On the cableco’s side, advertising will continue to be an important factor. Customers don’t appreciate advertising in programming for which they had to pay a premium, but they’re willing to accept it to varying degrees in free content. For its Exercise TV, for example, Comcast has partnered with sponsors such as New Balance and Gatorade to offer in-program, paid informational pitches. (During the programs, the clothing manufacturer offered tips to selecting the best workout gear, while Gatorade gave hydration tips.)
As far as episodic programming offered by the US networks goes, however, look for them to combine product placement and full-blown advertising. (Content such as Survivor could be supplied to the cable operators with ads locked into place for free on-demand viewing.) Comcast recently also experimented with a CSI episode during which it ran a General Motors billboard off the top of the program and then a longer GM pitch at the end. As Chris Ellis, senior manager of corporate communications at Comcast put it, ‘You adapt the advertising model based on the content and how it works, and who your audience is. It’s all about relevance.’
One unanswered question, however, is how well on-demand technology plays with others. What impact is it going to have on linear television, home video and other new technologies? When it comes to linear TV, most operators are treating on-demand as additive, and customers appear to agree. Discovery, which is an on-demand partner with Comcast, has put extra content – behind-the-scenes material and other extras some viewers might more traditionally associate with dvds – on the platform to support Shark Week with good results. Spikes in the viewing of episodic programs on linear nets have also been seen when previous episodes are available on-demand.
As viewers become more familiar with the platform, some have also strayed further away from feature content, instead exploring niches that capture their interest. That’s huge news for non-fiction suppliers.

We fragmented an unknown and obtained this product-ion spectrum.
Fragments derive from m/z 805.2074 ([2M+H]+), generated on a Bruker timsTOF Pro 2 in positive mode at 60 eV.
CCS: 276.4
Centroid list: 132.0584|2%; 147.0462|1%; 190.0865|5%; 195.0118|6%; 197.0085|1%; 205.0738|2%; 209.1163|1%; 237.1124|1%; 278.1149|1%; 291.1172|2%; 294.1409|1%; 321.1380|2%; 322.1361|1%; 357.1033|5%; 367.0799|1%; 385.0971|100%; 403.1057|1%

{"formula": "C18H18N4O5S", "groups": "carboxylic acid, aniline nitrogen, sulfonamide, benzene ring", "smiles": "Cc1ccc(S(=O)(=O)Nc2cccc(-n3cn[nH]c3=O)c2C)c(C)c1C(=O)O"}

Interestingly, studies also indicate that viewers are not platform snobs. VOD customers use their PVRs significantly more than non-VOD customers. The 2005 Datamonitor study offers three supporting factoids: ‘Comcast claims that its PVR users are 40% more likely to use VOD services than those subscribers with only a standard set-top box; Time Warner Cable reports that 81% of its PVR-based subscribers use VOD services, compared to only 51% for non-PVR users; [and] independent research firm Lyra Research’s 2004 study found that PVR users watch… 53% more free VOD content and 69% more pay-VOD.’ In fact, combining both platforms has almost become a guarantee to attract consumers.
When it comes to home video, the news is perhaps not so good. Recently, Disney SVP and CFO Tom Staggs publicly noted that VOD has had a ‘cannibalistic’ effect on video rentals, although the marketplace overall has not been hurt – meaning money is migrating away from home video to in-the-home digital offerings. As VOD further encroaches into the DVD release window, expect more money to migrate.
And, although studios would have you believe that was still to come, it has already begun to happen. Note the Independent Film Channel’s day-and-date release deal with Comcast in February as just one example. Not only did it offer indie IFC access to an enormous market without having to cut into other distributors or theater chains, it was also a partnership that Comcast viewers would love. It has been reported that one in 11 of the free movies viewed by the cableco’s vod viewers are indie films. After all, giving viewers what they want when they want it is exactly what on-demand is all about.